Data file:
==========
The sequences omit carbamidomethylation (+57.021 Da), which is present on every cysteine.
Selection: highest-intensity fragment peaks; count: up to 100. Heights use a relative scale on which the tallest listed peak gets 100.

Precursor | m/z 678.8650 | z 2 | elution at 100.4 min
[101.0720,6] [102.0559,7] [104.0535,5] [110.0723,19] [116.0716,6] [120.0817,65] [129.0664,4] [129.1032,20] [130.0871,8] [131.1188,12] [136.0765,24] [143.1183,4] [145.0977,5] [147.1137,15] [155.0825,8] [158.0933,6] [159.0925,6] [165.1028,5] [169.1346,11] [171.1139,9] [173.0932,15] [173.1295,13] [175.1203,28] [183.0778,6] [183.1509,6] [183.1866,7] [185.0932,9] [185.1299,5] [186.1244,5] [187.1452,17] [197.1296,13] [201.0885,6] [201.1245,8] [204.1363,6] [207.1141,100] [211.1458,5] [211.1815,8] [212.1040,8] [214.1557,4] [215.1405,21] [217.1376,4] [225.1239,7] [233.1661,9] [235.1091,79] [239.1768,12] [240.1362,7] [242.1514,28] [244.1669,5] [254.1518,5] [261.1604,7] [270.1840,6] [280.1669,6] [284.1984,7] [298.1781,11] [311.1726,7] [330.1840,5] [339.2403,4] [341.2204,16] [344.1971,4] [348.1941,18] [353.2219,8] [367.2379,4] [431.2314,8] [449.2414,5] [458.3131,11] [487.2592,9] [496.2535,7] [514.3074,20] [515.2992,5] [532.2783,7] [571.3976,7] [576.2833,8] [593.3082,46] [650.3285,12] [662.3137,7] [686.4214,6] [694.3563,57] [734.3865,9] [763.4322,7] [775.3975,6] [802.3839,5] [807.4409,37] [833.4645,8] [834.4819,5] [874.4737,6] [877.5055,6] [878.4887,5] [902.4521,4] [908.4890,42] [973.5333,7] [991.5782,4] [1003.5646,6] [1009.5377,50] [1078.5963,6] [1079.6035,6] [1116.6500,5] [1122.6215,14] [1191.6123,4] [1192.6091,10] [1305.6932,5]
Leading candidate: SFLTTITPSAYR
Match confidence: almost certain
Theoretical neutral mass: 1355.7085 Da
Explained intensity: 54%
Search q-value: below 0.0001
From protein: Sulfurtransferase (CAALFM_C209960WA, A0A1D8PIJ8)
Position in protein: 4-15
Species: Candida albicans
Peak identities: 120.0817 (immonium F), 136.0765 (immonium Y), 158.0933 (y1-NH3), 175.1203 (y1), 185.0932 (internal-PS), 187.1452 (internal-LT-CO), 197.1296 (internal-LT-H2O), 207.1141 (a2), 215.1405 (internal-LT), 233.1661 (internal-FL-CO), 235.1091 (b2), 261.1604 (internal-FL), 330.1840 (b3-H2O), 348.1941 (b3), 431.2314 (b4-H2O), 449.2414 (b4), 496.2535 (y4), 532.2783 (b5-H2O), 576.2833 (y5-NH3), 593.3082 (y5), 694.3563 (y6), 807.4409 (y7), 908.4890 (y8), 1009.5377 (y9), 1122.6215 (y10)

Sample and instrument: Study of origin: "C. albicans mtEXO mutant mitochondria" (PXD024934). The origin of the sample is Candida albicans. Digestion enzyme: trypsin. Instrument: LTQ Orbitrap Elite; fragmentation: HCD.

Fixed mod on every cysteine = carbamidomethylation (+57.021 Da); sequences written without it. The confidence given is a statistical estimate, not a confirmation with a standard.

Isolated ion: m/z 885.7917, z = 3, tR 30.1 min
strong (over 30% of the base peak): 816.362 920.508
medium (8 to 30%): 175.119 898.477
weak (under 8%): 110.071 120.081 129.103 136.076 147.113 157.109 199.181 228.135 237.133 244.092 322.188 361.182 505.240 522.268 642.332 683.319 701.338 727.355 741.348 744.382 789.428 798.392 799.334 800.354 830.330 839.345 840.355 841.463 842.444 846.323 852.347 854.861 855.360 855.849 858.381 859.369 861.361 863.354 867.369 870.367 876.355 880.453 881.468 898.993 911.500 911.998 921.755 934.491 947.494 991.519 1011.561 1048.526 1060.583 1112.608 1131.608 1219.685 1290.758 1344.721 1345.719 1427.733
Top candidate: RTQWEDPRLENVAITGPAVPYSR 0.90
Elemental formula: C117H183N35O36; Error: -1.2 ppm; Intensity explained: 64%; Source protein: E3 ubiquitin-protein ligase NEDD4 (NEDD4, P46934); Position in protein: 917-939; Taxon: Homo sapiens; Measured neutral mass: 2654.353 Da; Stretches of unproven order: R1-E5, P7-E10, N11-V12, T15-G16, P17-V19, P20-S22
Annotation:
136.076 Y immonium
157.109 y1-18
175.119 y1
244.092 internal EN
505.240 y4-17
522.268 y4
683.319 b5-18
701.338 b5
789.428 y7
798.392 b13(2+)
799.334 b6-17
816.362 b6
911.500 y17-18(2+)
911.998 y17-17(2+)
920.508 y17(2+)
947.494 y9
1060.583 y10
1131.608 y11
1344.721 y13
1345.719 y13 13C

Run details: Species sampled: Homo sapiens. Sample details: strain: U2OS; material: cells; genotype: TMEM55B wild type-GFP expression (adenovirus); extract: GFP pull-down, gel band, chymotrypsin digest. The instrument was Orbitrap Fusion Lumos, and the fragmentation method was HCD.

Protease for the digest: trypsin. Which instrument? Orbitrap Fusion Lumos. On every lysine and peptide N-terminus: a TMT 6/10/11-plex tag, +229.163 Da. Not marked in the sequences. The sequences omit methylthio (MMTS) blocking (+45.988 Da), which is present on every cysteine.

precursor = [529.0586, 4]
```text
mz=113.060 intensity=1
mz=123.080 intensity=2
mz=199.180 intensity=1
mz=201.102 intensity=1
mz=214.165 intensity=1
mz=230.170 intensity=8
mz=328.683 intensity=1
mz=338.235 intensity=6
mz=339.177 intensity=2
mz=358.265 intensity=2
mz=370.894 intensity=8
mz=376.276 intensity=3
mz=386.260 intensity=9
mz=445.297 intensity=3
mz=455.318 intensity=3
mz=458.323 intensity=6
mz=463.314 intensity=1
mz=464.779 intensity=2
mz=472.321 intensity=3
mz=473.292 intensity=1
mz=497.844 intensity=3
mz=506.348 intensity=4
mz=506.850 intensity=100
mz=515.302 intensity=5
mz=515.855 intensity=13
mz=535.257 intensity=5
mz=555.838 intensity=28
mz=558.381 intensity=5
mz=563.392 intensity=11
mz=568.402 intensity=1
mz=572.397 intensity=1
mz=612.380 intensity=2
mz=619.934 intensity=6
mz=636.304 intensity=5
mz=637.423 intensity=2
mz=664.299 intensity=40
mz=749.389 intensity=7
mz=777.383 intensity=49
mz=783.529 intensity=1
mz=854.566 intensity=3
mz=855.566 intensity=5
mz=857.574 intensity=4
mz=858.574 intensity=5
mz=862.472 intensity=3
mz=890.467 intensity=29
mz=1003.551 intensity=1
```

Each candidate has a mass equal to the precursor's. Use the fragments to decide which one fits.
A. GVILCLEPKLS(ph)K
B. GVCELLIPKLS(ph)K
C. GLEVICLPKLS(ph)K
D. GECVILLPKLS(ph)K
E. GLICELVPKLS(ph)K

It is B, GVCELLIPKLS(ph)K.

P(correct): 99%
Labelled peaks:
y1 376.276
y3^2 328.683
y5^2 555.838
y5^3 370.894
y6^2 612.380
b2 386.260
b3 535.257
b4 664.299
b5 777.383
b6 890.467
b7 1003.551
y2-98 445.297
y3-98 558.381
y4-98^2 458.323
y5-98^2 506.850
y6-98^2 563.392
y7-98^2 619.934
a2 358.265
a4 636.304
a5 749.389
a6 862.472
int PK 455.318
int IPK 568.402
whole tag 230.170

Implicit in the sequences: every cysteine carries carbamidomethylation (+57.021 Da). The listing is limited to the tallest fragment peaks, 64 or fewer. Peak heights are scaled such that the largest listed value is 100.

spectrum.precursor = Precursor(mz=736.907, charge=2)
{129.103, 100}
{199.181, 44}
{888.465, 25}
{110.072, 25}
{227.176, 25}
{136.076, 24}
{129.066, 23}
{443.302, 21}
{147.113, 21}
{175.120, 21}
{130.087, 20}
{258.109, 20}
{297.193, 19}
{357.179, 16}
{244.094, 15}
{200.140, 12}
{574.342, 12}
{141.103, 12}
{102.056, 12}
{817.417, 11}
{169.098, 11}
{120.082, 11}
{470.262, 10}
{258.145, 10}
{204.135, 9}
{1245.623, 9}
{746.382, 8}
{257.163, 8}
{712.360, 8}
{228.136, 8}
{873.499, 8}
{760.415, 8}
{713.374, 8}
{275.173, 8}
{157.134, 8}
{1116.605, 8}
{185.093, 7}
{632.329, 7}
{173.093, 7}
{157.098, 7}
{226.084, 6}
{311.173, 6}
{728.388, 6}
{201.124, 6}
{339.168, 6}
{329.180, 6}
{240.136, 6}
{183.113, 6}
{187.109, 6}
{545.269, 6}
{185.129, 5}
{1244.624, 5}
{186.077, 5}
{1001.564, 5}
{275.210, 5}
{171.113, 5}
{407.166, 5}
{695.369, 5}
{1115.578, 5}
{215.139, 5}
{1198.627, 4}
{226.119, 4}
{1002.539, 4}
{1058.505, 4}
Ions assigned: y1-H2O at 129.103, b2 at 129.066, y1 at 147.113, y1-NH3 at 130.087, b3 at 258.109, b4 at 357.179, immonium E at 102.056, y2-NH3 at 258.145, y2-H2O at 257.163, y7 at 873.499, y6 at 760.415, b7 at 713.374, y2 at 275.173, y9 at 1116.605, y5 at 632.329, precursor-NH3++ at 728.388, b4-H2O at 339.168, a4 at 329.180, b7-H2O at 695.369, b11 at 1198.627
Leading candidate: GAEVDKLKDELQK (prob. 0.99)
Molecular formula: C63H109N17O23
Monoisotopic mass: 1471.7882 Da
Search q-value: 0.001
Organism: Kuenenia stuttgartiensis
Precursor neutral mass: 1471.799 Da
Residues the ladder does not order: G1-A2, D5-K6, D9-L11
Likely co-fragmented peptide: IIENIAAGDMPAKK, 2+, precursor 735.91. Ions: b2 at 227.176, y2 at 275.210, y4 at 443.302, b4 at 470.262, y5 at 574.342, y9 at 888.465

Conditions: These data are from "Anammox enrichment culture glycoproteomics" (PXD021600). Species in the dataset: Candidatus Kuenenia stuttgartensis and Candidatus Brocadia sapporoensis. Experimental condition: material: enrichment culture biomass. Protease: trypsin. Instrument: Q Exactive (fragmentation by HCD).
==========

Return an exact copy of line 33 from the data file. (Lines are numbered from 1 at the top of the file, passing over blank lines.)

799.334 b6-17